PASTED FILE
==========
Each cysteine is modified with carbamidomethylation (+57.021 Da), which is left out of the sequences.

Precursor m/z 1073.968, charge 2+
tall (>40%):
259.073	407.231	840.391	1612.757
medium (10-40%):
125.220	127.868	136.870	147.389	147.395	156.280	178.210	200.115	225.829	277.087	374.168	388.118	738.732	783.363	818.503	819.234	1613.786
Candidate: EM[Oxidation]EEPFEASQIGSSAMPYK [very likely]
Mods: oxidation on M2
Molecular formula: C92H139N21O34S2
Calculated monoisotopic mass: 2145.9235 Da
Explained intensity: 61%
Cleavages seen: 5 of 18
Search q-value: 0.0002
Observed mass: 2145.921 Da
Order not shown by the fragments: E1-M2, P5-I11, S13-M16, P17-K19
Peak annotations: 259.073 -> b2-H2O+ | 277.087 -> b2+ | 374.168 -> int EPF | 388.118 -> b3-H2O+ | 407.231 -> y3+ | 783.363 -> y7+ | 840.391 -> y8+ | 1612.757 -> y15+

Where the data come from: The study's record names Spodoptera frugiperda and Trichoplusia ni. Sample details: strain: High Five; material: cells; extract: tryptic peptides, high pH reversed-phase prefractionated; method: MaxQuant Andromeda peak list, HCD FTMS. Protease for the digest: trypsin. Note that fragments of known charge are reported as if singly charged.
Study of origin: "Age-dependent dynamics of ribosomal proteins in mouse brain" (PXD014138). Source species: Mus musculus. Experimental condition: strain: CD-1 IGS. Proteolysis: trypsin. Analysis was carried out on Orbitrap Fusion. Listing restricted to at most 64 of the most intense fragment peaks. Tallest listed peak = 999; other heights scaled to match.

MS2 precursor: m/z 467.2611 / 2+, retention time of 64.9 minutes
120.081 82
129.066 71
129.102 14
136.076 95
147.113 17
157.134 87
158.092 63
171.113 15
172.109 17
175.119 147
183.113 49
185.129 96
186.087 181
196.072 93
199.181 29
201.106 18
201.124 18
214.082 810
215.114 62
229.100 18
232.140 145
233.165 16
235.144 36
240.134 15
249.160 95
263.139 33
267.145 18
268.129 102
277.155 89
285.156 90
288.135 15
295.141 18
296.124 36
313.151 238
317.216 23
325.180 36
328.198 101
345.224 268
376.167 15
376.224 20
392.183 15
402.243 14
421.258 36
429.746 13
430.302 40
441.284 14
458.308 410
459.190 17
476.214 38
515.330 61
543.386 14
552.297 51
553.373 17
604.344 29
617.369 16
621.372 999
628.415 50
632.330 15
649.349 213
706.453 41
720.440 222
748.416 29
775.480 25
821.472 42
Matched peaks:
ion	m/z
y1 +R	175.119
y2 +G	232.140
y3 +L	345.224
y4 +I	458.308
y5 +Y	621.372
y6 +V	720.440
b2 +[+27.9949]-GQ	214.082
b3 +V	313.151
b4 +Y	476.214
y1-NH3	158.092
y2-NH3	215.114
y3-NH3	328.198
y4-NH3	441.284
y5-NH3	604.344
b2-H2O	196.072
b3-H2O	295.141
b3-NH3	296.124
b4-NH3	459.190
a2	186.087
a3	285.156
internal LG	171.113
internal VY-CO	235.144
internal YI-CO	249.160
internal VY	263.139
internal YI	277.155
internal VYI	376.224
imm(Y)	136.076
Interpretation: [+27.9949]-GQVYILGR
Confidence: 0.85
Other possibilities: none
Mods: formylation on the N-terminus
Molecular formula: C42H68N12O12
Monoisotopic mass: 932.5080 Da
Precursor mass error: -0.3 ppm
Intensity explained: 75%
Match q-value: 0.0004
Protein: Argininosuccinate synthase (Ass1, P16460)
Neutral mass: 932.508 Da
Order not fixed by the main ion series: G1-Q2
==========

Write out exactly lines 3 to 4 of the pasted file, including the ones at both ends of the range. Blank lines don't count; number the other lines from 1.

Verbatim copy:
tall (>40%):
259.073	407.231	840.391	1612.757